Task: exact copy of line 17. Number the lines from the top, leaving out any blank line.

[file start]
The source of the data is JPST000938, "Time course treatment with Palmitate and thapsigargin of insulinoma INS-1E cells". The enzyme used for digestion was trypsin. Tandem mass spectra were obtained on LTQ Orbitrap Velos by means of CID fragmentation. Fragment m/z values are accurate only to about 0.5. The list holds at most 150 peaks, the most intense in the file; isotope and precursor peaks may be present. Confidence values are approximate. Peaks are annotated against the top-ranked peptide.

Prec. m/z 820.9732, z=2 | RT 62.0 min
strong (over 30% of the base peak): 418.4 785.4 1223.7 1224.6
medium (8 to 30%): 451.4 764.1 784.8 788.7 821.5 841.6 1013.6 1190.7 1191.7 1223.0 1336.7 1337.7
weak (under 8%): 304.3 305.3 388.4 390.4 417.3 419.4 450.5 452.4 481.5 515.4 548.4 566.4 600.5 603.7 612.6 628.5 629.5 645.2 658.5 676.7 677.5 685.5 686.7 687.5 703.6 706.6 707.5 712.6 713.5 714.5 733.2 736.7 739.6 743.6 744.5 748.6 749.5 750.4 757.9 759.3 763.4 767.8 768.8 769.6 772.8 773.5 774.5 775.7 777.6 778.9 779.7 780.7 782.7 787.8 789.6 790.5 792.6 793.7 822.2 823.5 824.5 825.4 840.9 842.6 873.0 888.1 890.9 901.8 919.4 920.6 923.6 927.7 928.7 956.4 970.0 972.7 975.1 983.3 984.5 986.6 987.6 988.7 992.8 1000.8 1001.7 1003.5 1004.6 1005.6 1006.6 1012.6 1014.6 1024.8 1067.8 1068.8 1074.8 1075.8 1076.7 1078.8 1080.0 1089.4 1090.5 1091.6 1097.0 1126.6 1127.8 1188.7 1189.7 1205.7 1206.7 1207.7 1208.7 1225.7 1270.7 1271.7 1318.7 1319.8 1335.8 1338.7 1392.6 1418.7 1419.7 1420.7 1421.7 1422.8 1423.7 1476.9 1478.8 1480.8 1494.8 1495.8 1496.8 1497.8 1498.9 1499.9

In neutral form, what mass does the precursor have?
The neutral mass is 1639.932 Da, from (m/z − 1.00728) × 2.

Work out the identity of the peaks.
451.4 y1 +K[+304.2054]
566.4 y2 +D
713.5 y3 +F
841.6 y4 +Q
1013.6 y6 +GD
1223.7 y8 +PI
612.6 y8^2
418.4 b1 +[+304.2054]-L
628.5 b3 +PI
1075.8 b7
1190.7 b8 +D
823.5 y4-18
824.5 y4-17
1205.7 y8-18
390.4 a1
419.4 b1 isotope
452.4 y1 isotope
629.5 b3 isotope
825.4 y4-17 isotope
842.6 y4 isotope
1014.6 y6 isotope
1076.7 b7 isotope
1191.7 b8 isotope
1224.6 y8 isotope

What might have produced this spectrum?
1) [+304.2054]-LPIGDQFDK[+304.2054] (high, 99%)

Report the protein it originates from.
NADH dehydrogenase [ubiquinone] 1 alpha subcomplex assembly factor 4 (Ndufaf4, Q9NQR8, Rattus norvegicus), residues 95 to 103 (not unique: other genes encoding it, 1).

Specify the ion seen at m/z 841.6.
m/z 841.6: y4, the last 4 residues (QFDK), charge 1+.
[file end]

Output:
628.5 b3 +PI